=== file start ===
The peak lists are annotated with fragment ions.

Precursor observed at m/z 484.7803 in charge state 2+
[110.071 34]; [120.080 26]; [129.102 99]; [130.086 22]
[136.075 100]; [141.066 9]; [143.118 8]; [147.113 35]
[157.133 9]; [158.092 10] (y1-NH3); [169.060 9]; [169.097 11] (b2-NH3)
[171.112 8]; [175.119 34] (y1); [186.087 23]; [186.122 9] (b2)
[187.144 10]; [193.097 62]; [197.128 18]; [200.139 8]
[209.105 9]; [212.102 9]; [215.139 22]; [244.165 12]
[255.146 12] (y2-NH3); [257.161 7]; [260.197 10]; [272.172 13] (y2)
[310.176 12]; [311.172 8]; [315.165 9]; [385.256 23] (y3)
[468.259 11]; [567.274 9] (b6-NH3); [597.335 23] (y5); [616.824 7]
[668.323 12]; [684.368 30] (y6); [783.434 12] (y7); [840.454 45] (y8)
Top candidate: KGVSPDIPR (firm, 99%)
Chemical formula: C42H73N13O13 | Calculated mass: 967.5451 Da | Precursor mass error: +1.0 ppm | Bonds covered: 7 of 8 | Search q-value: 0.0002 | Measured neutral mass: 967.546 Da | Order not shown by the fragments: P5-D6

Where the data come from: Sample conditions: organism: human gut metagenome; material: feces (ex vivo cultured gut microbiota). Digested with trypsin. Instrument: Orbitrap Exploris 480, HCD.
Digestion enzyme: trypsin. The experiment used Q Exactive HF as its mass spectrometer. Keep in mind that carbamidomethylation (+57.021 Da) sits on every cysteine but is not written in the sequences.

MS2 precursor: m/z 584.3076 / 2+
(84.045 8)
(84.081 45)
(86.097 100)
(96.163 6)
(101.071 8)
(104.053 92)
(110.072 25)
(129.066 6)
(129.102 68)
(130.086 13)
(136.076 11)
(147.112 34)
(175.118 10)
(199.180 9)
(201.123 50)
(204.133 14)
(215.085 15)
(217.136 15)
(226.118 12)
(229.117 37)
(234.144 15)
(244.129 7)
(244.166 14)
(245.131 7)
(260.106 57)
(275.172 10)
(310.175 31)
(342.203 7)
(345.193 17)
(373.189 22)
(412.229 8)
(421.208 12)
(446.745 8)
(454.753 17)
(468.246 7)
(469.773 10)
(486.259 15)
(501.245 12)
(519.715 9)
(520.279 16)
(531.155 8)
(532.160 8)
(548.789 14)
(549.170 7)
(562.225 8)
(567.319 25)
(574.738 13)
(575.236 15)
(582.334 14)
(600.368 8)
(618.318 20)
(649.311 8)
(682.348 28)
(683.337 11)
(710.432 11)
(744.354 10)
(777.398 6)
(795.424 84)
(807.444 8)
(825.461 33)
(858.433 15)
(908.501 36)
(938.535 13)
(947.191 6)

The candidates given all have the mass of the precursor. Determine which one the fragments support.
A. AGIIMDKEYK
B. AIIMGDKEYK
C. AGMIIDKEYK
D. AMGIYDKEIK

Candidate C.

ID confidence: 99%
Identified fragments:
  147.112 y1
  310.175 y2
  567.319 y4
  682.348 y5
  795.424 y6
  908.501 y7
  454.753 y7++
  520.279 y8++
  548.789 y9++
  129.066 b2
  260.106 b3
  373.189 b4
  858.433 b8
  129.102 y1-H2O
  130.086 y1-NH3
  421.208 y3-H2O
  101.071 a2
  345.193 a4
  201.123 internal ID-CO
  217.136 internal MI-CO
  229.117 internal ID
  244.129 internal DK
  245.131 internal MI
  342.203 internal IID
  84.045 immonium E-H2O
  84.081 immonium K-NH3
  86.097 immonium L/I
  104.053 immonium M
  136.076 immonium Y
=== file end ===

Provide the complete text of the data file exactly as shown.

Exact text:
The peak lists are annotated with fragment ions.

Precursor observed at m/z 484.7803 in charge state 2+
[110.071 34]; [120.080 26]; [129.102 99]; [130.086 22]
[136.075 100]; [141.066 9]; [143.118 8]; [147.113 35]
[157.133 9]; [158.092 10] (y1-NH3); [169.060 9]; [169.097 11] (b2-NH3)
[171.112 8]; [175.119 34] (y1); [186.087 23]; [186.122 9] (b2)
[187.144 10]; [193.097 62]; [197.128 18]; [200.139 8]
[209.105 9]; [212.102 9]; [215.139 22]; [244.165 12]
[255.146 12] (y2-NH3); [257.161 7]; [260.197 10]; [272.172 13] (y2)
[310.176 12]; [311.172 8]; [315.165 9]; [385.256 23] (y3)
[468.259 11]; [567.274 9] (b6-NH3); [597.335 23] (y5); [616.824 7]
[668.323 12]; [684.368 30] (y6); [783.434 12] (y7); [840.454 45] (y8)
Top candidate: KGVSPDIPR (firm, 99%)
Chemical formula: C42H73N13O13 | Calculated mass: 967.5451 Da | Precursor mass error: +1.0 ppm | Bonds covered: 7 of 8 | Search q-value: 0.0002 | Measured neutral mass: 967.546 Da | Order not shown by the fragments: P5-D6

Where the data come from: Sample conditions: organism: human gut metagenome; material: feces (ex vivo cultured gut microbiota). Digested with trypsin. Instrument: Orbitrap Exploris 480, HCD.
Digestion enzyme: trypsin. The experiment used Q Exactive HF as its mass spectrometer. Keep in mind that carbamidomethylation (+57.021 Da) sits on every cysteine but is not written in the sequences.

MS2 precursor: m/z 584.3076 / 2+
(84.045 8)
(84.081 45)
(86.097 100)
(96.163 6)
(101.071 8)
(104.053 92)
(110.072 25)
(129.066 6)
(129.102 68)
(130.086 13)
(136.076 11)
(147.112 34)
(175.118 10)
(199.180 9)
(201.123 50)
(204.133 14)
(215.085 15)
(217.136 15)
(226.118 12)
(229.117 37)
(234.144 15)
(244.129 7)
(244.166 14)
(245.131 7)
(260.106 57)
(275.172 10)
(310.175 31)
(342.203 7)
(345.193 17)
(373.189 22)
(412.229 8)
(421.208 12)
(446.745 8)
(454.753 17)
(468.246 7)
(469.773 10)
(486.259 15)
(501.245 12)
(519.715 9)
(520.279 16)
(531.155 8)
(532.160 8)
(548.789 14)
(549.170 7)
(562.225 8)
(567.319 25)
(574.738 13)
(575.236 15)
(582.334 14)
(600.368 8)
(618.318 20)
(649.311 8)
(682.348 28)
(683.337 11)
(710.432 11)
(744.354 10)
(777.398 6)
(795.424 84)
(807.444 8)
(825.461 33)
(858.433 15)
(908.501 36)
(938.535 13)
(947.191 6)

The candidates given all have the mass of the precursor. Determine which one the fragments support.
A. AGIIMDKEYK
B. AIIMGDKEYK
C. AGMIIDKEYK
D. AMGIYDKEIK

Candidate C.

ID confidence: 99%
Identified fragments:
  147.112 y1
  310.175 y2
  567.319 y4
  682.348 y5
  795.424 y6
  908.501 y7
  454.753 y7++
  520.279 y8++
  548.789 y9++
  129.066 b2
  260.106 b3
  373.189 b4
  858.433 b8
  129.102 y1-H2O
  130.086 y1-NH3
  421.208 y3-H2O
  101.071 a2
  345.193 a4
  201.123 internal ID-CO
  217.136 internal MI-CO
  229.117 internal ID
  244.129 internal DK
  245.131 internal MI
  342.203 internal IID
  84.045 immonium E-H2O
  84.081 immonium K-NH3
  86.097 immonium L/I
  104.053 immonium M
  136.076 immonium Y